I was born to an Australian father, a translator of Asian languages, and a Chinese mother, who eventually trained to become a nurse. Both parents spoke mostly Chinese to me in my early years, so I didn’t speak English until I started going to preschool. I didn’t notice my parents being racially different — at that age I had no concept of it. My home was a blend of Chinese redwood tables and leather couches from Harvey Norman, an oil painting of the Australian outback next to a Chinese calendar with the character for ‘good luck’,’ porcelain dolls and jade plants. I accepted my home as my home, and my parents as my parents.
It wasn’t until I visited family in China that I began to realise the differences between my parents. First night in Shanghai: my mother blended in, speaking easily despite being brought up speaking the Sichuan dialect (she only began to speak in the standard Beijing dialect after meeting my father). My father was treated with great respect at having mastered Mandarin to such a high level in reading, writing, and speaking. They marveled at him and enjoyed when he picked their hometown just from the way they spoke.
But there was not as much need for hospitality and politeness when at a distance. My parents, walking together on Nanjing Road, were regarded in a way that was at once both appalled and intrigued. I was stared at and some people stopped to take photographs of me. “Don’t worry darling. They think you’re pretty,” my mother told me. “They like the ‘mixed’ look here.” And indeed, blown up to gigantic proportions in the department stores were images of Chinese women with Westernised features. The countertops were covered in products that promised to give you double eyelids, a slimmer nose, and lighter hair.
There is a definite exoticism attached to the idea of ‘mixed race’.’ From a 2015 American survey of multiracial adults, 58% of the white-Asian group found that having a racial background of more than one race largely benefitted them and 37% found it made no difference. Out of all the groups, 19% described positive benefits and 4% had felt disadvantaged. Most reported they had experienced discrimination on varying levels, whether being subject to racial slurs or treated unfairly by an employer, again tied to racial perceptions.
Since Samuel Morton’s hierarchy of racial superiority, there has been extensive investigation into the scientific basis of race. In 2000, Craig Venter, a pioneer of DNA sequencing, said at a ceremony at the White House: “The concept of race has no genetic or scientific basis.” Yet race affects us still, because we are continuously perceived according to the race we appear to most ‘belong’ to.
As I increasingly noticed differences in thinking and cultural background between my parents, I began to realise it within myself. The schools I went to were generally divided between white and Asian groups, which I awkwardly straddled. Any academic success was automatically attributed to being part Chinese. Apart from that, I was fetishised because of my mixed heritage: I was ‘other’ enough to be exotic but not too far from whiteness. There are worse things I could recount, but most of my experiences are no better or worse than other mixed-race experiences, let alone any ethnic experience. But it is rarely explored in popular culture.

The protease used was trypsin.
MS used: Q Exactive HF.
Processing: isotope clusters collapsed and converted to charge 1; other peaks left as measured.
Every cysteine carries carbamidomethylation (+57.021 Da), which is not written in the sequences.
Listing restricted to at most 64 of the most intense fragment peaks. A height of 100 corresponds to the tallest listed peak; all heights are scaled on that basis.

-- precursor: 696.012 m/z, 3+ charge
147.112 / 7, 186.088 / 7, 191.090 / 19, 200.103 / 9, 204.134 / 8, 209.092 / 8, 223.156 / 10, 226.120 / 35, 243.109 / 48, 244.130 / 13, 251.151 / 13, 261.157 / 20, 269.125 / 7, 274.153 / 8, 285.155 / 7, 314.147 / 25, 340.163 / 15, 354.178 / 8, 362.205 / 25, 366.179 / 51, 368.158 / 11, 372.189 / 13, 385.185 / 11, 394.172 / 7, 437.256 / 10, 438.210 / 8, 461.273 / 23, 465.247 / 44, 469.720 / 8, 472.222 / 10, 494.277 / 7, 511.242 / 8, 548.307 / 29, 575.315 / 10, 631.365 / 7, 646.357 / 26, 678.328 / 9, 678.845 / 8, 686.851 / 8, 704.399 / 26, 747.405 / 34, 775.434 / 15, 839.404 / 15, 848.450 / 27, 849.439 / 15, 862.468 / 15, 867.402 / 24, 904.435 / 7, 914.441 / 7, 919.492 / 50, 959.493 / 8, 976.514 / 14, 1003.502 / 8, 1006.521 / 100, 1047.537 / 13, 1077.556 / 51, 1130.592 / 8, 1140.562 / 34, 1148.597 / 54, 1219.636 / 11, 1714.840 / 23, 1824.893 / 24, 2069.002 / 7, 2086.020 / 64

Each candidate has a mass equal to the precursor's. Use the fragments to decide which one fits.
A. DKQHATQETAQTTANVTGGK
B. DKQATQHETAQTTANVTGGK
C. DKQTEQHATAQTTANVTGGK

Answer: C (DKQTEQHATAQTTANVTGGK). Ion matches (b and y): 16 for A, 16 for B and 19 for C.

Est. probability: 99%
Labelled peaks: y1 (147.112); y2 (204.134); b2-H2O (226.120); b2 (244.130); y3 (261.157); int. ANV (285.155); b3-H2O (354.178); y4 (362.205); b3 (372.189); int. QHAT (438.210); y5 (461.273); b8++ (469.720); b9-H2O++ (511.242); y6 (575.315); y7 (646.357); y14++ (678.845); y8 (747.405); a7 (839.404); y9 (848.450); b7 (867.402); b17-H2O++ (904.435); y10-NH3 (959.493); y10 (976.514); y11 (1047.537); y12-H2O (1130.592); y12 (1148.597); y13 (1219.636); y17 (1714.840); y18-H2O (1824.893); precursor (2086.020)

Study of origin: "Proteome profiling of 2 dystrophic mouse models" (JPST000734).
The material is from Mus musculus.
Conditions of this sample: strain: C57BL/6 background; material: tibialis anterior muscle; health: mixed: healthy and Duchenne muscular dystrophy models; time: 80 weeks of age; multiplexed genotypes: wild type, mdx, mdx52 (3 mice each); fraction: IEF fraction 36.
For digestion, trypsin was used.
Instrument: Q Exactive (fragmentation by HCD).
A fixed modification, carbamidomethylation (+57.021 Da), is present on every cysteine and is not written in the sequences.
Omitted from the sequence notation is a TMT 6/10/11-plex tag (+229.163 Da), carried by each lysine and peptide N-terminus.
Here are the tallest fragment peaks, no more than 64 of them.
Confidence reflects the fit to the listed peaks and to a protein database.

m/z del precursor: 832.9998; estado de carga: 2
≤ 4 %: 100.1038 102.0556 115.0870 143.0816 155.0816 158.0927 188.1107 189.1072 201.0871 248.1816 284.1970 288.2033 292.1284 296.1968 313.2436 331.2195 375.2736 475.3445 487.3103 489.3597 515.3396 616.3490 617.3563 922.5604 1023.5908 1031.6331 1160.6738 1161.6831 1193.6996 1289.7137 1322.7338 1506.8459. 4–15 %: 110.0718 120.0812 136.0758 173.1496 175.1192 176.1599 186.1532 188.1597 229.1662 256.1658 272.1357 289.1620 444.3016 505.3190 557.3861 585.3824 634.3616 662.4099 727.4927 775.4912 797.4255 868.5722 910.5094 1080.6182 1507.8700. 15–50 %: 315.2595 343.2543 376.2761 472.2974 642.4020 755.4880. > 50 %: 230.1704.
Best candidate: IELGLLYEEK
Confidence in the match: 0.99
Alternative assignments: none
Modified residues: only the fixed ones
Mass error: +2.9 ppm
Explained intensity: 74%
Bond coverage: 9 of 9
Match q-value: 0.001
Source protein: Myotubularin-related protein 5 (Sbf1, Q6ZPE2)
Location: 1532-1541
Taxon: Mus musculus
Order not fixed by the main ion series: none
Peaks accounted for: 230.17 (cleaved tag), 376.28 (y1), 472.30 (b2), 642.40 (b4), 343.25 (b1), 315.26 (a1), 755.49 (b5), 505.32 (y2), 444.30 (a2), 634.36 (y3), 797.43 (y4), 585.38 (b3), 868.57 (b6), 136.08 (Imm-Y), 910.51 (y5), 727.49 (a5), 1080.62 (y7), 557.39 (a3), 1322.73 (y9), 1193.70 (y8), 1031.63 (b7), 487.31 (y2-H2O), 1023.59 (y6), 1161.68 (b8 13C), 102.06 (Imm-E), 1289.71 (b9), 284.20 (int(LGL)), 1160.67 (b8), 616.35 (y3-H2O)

Many mixed-race people find themselves living between cultures, not fully identifying with any side of their heritage. It’s supposed that we are heading into a post-race era, where most people will be mixed, and the concept of race will eventually disappear. But until then, how we are perceived often has much to do with what race we are, and the external assumptions tied to that race. This can be confusing to developing our own sense of identity, apart from our cultural upbringing.
Perhaps because I observed my father inundate himself with Chinese language and culture, and my mother choose to embrace her newfound Australian identity, my experiences of being mixed were not so clearly defined. There were transatlantic crossings, if you like, within both of my parents. My father had spent several years living in China and a few years after I was born, my mother became an Australian citizen. She adopted the relaxed parenting approach that I noticed in my Western friends’ parents’, while my father maintained the strict attitude to study that my Asian friends’ parents’ had. This meant there was no clear approach, as I saw it, to either side of my heritage. But this is a good thing, not defining, and therefore restricting, any race or culture. Perhaps this means we are able to choose to combine our own familial cultural knowledge and experiences, however disparate, with our current ones.